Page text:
Editor’s note: This story is the first in a series about people experimenting with new revenue models in media.
Most full-time magazine staffers don’t include tutoring high school students on their weekly agenda. But for Evan Walker-Wells, co-founder of Scalawag magazine, it’s one of the side jobs he’s used to make a living since the magazine’s first issue in June 2015.
Getting into the magazine industry isn’t easy. For the seventh year in a row in 2014, overall magazine circulation fell, according to Pew Research Center. At Scalawag, the permanent staffers — including Walker-Wells — have yet to be paid.
But armed with modern revenue strategies, the Scalawag staffers hope to quash typical expectations of print media.
Scalawag is a nonprofit quarterly magazine with a focus on stories about the South. It was created in response to a lack of serious long-form journalism and commentary about the region, said co-founder Jesse Williams.
It was about two and a half years ago that Williams and Sarah Bufkin, two of the original co-founders, came up with the idea for Scalawag. Weary of hackneyed coverage of the South, they decided to introduce a new voice to the region.
They called the magazine Scalawag, referencing the white Southerners who supported Reconstruction in the late 19th century. The new Scalawags are more diverse than the white men of the Reconstruction era, but their goal is the same: make the South more than a stereotype.
Born from crowdfunding
Scalawag is organized as a nonprofit, which makes it accountable to readers and potentially insulated from the rapidly-changing journalism industry, Walker-Wells said.
So far, the bulk of Scalawag’s funding has come from crowdfunding via Kickstarter.com, Walker-Wells said. The magazine earned just over $30,000 in a March 2015 campaign.
That didn’t come without a lot of planning. Before the campaign went live, the Scalawag team sent out emails to initial donors.
“We had a select group that we were 90 percent sure would pledge that first day,” he said. By the second day of the campaign, those existing donations helped prospective donors feel like they were joining a winning campaign.
Then using Boomerang, an email scheduling service by Gmail, the team sent 300 emails in the course of a few hours to everyone they could get in contact with, from fellow journalists to friends and family.
“We thought $20,000 was a reach goal, but we decided at the last minute to increase it,” Walker-Wells said. “We reached $20,000 in the first 10 days.”
Though the crowdfunding money is the largest lump sum the magazine has received, other donations continue to come in, Williams said.
“We have a lot of individual donors across North Carolina and throughout the South,” he said. “Not million-dollar baggers, you know, just regular people who have been very supportive of what we’re doing.”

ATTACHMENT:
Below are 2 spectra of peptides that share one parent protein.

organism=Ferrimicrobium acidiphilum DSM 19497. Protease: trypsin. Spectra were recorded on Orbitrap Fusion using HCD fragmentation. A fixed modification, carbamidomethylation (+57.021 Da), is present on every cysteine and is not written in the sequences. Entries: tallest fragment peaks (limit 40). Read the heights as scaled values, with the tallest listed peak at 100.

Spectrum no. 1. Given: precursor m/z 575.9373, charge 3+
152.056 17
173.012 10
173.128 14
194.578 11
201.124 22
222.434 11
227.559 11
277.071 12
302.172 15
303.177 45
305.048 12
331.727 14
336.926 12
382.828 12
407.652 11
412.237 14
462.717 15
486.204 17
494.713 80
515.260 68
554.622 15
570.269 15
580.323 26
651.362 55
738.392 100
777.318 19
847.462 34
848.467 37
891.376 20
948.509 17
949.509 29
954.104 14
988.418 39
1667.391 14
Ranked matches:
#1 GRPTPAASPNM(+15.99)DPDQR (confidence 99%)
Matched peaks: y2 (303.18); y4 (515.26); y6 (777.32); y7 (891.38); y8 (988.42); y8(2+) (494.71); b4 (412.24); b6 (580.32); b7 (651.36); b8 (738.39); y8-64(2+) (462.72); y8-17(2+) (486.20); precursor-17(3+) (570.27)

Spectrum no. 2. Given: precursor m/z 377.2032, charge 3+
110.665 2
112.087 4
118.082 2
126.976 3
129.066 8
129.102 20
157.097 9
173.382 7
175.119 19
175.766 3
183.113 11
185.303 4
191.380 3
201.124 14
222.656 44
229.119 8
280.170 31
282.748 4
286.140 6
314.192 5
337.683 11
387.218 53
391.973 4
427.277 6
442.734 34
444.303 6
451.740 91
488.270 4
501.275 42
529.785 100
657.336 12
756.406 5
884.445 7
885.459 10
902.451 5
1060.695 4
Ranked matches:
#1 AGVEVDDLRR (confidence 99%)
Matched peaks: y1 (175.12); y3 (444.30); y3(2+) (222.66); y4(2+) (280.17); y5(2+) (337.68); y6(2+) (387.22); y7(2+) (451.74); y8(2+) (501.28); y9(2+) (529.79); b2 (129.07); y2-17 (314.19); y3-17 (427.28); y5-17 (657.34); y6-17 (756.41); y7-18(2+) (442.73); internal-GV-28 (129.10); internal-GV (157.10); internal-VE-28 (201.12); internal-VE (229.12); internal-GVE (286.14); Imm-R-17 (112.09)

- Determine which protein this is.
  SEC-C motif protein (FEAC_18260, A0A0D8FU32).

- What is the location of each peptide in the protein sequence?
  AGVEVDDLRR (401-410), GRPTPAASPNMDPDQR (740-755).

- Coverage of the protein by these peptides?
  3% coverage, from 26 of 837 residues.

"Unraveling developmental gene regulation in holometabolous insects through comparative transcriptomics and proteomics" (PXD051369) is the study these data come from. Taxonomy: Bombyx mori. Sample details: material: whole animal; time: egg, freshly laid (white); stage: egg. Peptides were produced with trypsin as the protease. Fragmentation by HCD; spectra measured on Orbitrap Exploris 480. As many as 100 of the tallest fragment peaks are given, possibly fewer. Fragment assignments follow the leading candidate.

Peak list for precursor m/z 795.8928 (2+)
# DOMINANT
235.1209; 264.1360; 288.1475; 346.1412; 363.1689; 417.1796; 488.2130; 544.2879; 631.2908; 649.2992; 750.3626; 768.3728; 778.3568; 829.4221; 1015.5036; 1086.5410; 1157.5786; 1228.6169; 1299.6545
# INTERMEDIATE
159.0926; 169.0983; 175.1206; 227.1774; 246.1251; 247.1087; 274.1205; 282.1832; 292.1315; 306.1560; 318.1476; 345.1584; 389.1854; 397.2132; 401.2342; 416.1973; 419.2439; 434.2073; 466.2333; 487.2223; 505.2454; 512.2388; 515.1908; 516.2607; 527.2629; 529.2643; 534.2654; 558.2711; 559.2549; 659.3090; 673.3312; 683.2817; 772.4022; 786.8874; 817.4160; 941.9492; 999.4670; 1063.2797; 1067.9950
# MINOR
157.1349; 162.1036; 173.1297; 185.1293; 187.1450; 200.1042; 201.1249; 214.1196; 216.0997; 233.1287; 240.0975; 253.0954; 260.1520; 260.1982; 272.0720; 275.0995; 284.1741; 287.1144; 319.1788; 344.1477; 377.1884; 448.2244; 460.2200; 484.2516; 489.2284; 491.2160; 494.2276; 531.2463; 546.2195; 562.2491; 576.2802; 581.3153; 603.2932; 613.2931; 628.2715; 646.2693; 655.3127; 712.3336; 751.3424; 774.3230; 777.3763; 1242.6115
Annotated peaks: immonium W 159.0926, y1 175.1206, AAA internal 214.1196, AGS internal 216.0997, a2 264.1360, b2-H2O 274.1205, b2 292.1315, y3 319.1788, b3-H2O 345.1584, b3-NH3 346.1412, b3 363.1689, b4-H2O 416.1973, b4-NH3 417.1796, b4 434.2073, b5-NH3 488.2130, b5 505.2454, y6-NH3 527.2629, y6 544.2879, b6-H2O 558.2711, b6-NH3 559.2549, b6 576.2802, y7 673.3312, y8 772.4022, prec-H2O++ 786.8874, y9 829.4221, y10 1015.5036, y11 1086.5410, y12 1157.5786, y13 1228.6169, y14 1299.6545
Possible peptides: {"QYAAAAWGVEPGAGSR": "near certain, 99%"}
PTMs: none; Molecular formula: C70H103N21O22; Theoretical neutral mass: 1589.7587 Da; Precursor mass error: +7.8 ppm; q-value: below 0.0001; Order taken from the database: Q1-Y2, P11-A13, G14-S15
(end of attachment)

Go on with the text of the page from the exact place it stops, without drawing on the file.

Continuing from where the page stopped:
A startup called Racery also donated free office space in Durham.
‘A good-looking magazine’
The co-founders decided that in addition to posting stories online, they would create a quarterly print publication.
Walker-Wells said having a print edition was in part a business decision.
“We want to foster an inclusive conversation around Southern politics and culture, and if you have a good-looking magazine or book you can sell it to literally anyone,” he said.
Scalawag is sold in 30 bookstores in 14 states and Washington, D.C. Walker-Wells said the magazine also has partnerships with institutional libraries and is looking into other places to sell, including coffee shops.
The magazine also has about 600 subscribers. “Subscriptions represent a major income source that continues to go up,” Walker-Wells said. A gift campaign in December led to about 200 new subscriptions, about half of which were gifts.
He added that Scalawag is also applying for grants.
Walker-Wells says it’s vital to pay Scalawag’s writers.
“People gave us this money and trusted us to make a good publication,” he said. “And that for us means from the get-go it was important to pay our writers.”
Cheney Gardner, a recent UNC-Chapel Hill graduate, wrote a story for an independent study class about the Haw River. Her professor turned it in to be published in Scalawag.
“It was so surprising when they emailed me back,” Gardner said. “And then they chose it for their cover story — it was my first cover story.”
Gardner said she was paid between $400 and $500 for her 3,000-word-long story.
“My story was already written, so (the pay) was kind of the icing on the cake,” she said, adding that she would have been paid more by a more established news organization.
But part of the fun she had with being published in Scalawag was the editing process, she said. At news organizations she has written for since, Cheney said the editing process was mostly hands-off.
“With Scalawag I was with them the whole time, and I think it really matters to them to have the writer’s voice in the story,” she said.
Gardner said one of the most welcoming aspects of the process was the team.
“They have a really well-rounded crew that was working on my story,” she said.
At the heart of Scalawag’s success is diversity, which comes from both the full-time staff and the contributing writers.
“One of the things we’ve set out to do is to lift up voices that often are left unheard from the mainstream conversation,” Williams said. “We’re able to articulate perspectives and ideas that haven’t been heard about the South in past.”
For Walker-Wells and Williams, it’s a moral obligation to make sure their writers get paid. But they themselves have yet to see a paycheck. Their other staffers, who primarily work in the editing process, volunteer between five and 10 hours a week.
When might they pay themselves?
That’s still an open question, Walker-Wells said: “We’re a young team and a lot of things in our lives are changing, and that’s one of the big questions for us in 2016.”